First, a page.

--Throughout the Report (starting on p. 8) the non-disciplinary Supervisory Investigations are listed as "supervisor investigations." The name of these low level complaints was formally changed under the auspices of the DOJ Agreement and is listed in Directive 331.00 as "Supervisory Investigations." (Note: The COCL recognizes this error and promises to correct it in the final draft.)
There are other parts of the Report which may be errors or may just need better explanation, even for people like Portland Copwatch members who are deeply versed in PPB policies and practices.
--The Report indicates that supervisors review officers' training records monthly for performance evaluations, even though performance evaluations are done annually [p. 18].
--After describing recommendations made by the PCCEP, the COCL states the group "commented on a widely reported case of racial discrimination regarding the West Linn Police Department" [p. 42]. However, those comments were not documented in any formal statement from the Committee.
As usual, the Compliance Officer's Report paints too rosy of a picture of how policing is actually happening on the streets of Portland. PCCEP Chair Lakayana Drury put it well on April 28 when he said he felt the Report was about a different city than the one he lives in, as a black man working with other people who do not trust the police. The Report concludes the PPB has "clearly" developed systems to increase transparency and create feedback loops [p. 47], though that is far from clear to many still seeing injustice. While there are in fact many changes which have happened both at the Bureau and in the way the COCL approaches writing these Reports, the fact is that the intellectual look at Portland law enforcement inadequately addresses how people are treated and how they feel about the police, the continued shooting of people in mental health crisis, and other outcomes of the systems installed as part of the Agreement.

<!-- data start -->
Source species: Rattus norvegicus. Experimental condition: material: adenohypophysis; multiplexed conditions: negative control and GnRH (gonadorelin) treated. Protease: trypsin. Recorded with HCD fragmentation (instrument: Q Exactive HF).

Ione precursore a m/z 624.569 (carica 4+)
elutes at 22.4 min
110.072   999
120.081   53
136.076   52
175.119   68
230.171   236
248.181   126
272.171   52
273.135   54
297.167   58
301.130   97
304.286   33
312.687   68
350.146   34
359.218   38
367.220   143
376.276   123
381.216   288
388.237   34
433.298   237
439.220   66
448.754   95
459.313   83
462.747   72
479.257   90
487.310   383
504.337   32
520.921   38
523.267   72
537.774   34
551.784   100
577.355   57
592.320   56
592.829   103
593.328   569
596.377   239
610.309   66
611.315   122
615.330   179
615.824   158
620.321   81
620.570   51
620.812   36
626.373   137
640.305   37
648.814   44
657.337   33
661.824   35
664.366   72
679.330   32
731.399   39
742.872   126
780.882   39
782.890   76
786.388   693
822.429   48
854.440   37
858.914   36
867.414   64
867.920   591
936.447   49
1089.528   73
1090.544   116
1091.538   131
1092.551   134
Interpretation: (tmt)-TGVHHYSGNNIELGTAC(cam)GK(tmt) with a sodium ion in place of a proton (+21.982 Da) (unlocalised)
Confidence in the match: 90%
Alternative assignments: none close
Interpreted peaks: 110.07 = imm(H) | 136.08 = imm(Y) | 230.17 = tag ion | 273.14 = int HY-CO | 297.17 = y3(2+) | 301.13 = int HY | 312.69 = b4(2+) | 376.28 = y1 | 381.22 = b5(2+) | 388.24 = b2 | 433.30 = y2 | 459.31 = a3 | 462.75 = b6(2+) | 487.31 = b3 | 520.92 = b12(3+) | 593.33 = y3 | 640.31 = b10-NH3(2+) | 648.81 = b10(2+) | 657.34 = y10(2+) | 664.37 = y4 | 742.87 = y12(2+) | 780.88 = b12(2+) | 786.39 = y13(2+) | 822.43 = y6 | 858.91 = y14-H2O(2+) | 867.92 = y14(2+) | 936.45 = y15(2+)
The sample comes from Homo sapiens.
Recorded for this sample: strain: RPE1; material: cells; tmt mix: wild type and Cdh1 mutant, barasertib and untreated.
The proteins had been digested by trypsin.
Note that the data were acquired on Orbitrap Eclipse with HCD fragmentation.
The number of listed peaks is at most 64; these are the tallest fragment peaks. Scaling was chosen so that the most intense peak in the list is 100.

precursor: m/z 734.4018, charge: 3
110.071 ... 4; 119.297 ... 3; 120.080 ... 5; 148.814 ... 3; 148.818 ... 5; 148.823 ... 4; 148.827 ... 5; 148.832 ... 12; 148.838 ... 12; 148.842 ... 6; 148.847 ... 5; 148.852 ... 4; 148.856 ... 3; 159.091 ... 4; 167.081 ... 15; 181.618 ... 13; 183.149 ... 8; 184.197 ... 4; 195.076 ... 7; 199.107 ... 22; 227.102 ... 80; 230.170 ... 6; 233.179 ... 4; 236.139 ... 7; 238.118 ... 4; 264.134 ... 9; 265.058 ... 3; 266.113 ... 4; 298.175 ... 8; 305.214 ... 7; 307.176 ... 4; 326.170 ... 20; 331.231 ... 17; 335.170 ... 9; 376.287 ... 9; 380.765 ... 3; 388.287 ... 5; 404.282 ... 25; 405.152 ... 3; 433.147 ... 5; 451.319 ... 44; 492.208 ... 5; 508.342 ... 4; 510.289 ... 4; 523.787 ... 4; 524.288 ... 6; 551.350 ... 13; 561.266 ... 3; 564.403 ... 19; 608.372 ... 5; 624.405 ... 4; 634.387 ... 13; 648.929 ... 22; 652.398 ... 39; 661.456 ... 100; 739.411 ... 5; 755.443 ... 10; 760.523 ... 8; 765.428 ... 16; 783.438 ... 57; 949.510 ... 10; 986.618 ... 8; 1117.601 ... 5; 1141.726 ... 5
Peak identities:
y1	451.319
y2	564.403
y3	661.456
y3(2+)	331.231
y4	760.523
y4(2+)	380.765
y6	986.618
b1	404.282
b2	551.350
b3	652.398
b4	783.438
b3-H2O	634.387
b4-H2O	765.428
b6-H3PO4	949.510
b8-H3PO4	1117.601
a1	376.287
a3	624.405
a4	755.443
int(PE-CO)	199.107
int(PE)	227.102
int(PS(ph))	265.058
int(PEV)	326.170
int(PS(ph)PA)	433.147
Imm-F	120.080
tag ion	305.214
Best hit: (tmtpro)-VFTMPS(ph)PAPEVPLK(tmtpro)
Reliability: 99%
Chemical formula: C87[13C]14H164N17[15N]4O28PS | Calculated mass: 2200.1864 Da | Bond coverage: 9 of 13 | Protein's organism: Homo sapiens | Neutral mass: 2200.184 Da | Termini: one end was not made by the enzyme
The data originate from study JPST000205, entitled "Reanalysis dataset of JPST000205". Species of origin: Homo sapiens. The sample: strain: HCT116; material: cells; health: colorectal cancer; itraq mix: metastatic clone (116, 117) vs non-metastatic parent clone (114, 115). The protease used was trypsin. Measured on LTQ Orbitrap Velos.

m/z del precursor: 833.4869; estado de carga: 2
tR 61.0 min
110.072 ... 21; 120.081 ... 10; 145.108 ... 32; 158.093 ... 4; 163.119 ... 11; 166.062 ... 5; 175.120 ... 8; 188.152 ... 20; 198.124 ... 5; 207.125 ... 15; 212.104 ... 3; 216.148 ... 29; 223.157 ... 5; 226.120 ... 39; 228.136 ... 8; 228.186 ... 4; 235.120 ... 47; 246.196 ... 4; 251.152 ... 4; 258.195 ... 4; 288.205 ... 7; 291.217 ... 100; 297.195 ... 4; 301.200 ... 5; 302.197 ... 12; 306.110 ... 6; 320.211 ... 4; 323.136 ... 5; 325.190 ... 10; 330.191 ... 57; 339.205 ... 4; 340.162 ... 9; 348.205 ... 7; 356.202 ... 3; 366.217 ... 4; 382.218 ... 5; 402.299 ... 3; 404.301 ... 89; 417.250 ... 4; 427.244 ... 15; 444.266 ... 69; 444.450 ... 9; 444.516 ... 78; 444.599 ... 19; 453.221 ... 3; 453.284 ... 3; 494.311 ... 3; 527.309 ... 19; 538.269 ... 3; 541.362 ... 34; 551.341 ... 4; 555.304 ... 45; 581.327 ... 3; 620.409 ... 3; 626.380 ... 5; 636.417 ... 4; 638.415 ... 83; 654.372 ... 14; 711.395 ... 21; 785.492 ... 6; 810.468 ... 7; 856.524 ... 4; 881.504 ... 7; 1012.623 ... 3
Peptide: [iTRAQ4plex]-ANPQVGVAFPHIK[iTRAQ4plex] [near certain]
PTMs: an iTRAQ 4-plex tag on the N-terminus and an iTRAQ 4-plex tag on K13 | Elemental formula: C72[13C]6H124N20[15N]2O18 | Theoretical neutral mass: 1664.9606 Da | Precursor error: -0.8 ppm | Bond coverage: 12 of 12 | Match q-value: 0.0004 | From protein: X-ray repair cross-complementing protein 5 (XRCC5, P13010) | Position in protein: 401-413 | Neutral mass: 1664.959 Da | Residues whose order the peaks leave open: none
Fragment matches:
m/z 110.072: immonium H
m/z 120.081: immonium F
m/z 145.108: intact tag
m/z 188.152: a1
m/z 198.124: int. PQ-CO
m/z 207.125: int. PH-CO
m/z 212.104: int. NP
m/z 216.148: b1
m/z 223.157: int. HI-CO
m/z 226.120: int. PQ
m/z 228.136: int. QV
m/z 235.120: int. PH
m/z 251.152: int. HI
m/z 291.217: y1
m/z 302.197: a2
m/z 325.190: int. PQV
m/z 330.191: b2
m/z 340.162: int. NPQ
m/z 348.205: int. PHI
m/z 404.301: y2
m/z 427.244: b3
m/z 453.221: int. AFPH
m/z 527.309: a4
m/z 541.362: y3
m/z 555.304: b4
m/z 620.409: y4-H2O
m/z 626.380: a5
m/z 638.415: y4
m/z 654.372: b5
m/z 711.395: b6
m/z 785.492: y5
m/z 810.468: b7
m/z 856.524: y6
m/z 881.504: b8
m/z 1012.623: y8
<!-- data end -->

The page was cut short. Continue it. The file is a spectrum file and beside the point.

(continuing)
*1- March 8, 2020, "Police Reform Must Go Beyond 'Substantial Compliance'", at
*3- Albeit only a sample of houseless arrests in 2017-2018: https://www.portlandoregon.gov/ipr/article/737544 .
*4- Traffic data at https://www.portlandoregon.gov/police/tableau/traffic .
*5- See Portland Copwatch's solidarity statement with anti-fascists at
*7- The COCL writes that PRB hearings are reported in "redacted summaries" [p. 37] which is an understatement; they don't include officer/complainant names, dates, locations, gender pronouns or attributions of which Board member makes what comments or votes.
*8- IPR's reports can be found at https://www.portlandoregon.gov/ipr/27068 .
*9- As of April 30, the Bureau's web page about the strategic plan still indicates it is a work in progress: https://www.portlandoregon.gov/police/76886 .
*10- Data from the Q1-Q4 Force Summary Reports, retrieved at https://www.portlandoregon.gov/police/64544 .
Portland Copwatch home page
Peace and Justice Works home page
Posted May 7, 2020